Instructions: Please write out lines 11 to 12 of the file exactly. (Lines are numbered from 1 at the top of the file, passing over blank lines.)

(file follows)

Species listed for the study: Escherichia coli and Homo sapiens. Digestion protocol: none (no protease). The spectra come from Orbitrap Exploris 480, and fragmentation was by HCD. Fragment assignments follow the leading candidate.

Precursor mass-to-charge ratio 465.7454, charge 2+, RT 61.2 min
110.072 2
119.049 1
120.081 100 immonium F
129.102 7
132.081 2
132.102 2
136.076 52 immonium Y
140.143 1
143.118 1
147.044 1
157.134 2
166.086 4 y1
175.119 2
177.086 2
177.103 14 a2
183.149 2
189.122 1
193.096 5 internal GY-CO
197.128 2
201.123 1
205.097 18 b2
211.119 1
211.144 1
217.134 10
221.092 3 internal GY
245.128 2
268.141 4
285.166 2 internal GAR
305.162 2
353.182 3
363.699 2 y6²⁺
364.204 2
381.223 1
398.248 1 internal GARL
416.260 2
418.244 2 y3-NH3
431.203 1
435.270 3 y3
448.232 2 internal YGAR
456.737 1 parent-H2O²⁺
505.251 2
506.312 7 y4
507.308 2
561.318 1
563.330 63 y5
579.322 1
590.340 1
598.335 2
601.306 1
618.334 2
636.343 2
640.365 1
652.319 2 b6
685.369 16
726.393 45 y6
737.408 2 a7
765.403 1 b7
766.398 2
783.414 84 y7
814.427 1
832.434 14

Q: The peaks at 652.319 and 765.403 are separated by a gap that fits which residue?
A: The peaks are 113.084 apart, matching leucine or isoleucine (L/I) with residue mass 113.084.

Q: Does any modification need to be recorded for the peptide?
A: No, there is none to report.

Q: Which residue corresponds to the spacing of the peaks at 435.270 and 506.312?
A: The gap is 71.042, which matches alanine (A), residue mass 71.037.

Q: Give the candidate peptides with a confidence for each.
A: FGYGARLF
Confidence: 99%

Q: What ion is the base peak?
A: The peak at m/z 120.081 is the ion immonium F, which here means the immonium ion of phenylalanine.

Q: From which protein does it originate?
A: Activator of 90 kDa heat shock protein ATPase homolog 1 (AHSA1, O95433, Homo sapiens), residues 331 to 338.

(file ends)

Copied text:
143.118 1
147.044 1